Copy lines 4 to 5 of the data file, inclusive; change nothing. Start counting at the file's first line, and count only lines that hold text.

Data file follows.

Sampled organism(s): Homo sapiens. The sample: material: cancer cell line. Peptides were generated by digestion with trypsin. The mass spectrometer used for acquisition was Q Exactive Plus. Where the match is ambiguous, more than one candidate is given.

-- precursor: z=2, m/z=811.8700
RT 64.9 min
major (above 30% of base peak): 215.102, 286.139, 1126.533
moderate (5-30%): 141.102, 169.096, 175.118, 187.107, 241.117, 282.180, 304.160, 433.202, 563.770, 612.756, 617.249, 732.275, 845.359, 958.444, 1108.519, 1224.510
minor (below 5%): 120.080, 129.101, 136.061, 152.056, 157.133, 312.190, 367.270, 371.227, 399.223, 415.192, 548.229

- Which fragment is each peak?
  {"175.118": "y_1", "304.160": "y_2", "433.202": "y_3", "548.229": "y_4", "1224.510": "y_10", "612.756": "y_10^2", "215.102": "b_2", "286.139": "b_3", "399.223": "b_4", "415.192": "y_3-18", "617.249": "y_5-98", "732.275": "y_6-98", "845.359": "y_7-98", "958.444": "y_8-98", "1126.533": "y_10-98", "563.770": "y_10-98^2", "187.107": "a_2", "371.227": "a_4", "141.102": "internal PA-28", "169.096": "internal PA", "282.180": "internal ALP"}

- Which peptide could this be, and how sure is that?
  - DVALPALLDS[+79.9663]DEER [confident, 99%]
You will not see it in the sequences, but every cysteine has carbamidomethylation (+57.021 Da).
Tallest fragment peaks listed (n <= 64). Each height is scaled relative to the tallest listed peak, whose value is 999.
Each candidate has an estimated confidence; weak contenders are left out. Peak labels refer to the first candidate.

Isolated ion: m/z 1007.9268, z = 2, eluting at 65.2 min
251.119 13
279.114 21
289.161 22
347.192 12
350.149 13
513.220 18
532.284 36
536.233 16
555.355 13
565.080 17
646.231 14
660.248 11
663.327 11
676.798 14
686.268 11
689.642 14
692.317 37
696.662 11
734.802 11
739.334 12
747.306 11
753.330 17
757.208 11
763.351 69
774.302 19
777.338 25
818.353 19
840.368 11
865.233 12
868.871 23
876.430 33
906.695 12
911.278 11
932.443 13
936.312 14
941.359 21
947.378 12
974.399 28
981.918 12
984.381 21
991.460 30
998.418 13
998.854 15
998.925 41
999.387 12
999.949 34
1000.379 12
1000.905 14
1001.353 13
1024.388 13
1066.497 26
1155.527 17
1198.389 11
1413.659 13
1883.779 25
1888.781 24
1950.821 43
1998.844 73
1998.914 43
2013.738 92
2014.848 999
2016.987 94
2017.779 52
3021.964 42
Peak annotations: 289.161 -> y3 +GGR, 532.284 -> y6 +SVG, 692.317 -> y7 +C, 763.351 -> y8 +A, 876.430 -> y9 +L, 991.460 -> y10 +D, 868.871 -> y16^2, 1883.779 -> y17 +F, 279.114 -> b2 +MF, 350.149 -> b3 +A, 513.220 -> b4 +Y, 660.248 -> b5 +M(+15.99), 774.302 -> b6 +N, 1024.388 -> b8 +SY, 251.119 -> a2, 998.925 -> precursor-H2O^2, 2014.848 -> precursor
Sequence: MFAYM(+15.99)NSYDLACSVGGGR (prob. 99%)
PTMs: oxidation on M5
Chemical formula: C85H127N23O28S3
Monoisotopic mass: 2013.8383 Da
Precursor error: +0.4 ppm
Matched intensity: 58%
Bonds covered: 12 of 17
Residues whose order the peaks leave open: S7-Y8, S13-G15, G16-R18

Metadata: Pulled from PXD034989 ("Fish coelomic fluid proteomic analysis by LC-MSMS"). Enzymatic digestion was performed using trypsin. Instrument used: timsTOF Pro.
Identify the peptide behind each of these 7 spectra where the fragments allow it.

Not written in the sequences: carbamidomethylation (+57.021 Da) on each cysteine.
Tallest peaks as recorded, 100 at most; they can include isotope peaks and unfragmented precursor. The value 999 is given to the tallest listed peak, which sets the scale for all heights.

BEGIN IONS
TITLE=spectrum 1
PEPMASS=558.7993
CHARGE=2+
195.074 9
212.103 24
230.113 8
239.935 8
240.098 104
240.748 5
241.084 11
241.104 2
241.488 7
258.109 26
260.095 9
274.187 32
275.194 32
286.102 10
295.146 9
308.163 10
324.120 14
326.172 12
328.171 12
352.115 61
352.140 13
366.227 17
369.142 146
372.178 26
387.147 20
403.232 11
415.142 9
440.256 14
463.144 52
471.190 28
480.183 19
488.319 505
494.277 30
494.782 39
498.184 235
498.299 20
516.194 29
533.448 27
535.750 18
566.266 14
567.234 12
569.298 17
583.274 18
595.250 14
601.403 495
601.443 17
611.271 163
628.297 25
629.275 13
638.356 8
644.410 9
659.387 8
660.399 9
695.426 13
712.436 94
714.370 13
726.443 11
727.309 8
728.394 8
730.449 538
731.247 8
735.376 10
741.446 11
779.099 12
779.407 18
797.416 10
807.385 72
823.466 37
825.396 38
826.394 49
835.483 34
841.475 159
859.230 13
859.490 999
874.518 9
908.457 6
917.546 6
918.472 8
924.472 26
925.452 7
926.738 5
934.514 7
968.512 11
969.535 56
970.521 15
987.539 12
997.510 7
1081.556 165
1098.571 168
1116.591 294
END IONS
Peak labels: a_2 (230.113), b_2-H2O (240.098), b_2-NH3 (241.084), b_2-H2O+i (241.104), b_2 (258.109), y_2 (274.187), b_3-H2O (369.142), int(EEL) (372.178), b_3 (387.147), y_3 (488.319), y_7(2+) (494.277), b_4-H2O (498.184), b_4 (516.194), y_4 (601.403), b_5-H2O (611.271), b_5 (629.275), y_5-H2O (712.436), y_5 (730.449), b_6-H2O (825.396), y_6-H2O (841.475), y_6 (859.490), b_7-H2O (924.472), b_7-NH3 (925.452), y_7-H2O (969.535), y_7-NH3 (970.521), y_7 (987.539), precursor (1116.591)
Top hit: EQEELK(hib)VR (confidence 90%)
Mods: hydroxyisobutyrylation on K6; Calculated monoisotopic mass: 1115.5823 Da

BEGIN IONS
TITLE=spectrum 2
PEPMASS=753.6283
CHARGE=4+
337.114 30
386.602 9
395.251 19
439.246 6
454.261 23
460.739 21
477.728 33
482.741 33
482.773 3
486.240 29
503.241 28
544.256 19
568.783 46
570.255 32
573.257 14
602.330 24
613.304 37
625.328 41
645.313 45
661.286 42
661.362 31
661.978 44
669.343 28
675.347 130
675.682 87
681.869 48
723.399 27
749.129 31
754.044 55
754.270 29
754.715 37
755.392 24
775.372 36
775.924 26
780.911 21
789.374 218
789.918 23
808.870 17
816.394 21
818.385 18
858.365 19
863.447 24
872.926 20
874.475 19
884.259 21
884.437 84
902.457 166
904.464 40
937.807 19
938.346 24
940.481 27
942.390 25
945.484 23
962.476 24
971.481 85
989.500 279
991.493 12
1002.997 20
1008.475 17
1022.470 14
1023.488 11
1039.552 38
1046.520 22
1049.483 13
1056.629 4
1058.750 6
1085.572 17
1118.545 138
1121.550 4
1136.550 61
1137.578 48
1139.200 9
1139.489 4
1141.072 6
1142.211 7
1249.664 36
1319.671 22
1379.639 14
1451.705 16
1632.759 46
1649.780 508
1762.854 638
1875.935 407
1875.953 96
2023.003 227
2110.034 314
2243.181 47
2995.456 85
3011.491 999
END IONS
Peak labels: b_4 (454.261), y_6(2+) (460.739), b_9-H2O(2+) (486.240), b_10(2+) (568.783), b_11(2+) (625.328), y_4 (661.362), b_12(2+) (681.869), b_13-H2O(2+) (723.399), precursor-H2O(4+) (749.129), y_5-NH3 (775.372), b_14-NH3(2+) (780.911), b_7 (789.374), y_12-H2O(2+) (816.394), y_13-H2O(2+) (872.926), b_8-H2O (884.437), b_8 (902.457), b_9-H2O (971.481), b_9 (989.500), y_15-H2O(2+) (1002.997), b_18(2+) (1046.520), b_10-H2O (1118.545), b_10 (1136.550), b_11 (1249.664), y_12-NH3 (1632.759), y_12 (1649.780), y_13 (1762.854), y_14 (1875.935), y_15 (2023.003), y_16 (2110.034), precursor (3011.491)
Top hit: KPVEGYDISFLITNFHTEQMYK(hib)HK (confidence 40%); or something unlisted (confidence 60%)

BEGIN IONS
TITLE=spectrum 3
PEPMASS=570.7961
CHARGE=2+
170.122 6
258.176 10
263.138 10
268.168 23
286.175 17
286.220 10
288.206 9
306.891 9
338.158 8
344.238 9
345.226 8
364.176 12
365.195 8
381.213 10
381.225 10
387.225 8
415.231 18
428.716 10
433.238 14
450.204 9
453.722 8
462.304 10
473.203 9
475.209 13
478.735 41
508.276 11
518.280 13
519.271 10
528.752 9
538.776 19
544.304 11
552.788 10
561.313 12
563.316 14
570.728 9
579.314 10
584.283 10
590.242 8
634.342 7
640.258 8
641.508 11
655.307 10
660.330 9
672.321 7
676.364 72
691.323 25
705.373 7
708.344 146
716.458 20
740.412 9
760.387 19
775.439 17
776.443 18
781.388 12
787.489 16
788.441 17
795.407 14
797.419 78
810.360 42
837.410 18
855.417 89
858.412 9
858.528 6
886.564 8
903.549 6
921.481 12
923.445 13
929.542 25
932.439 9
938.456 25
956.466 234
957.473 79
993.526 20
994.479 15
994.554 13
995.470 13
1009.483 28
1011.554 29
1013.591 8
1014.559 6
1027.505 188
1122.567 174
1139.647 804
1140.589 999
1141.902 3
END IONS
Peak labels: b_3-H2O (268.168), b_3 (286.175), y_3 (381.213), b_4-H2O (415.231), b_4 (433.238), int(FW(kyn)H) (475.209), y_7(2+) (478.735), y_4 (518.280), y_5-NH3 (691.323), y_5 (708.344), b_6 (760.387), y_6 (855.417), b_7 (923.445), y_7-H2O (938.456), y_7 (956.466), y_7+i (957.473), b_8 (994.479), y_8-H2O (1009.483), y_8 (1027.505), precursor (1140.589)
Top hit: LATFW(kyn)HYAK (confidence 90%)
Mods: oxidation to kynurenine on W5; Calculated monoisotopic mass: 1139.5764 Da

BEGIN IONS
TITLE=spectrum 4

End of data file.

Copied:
major (above 30% of base peak): 215.102, 286.139, 1126.533
moderate (5-30%): 141.102, 169.096, 175.118, 187.107, 241.117, 282.180, 304.160, 433.202, 563.770, 612.756, 617.249, 732.275, 845.359, 958.444, 1108.519, 1224.510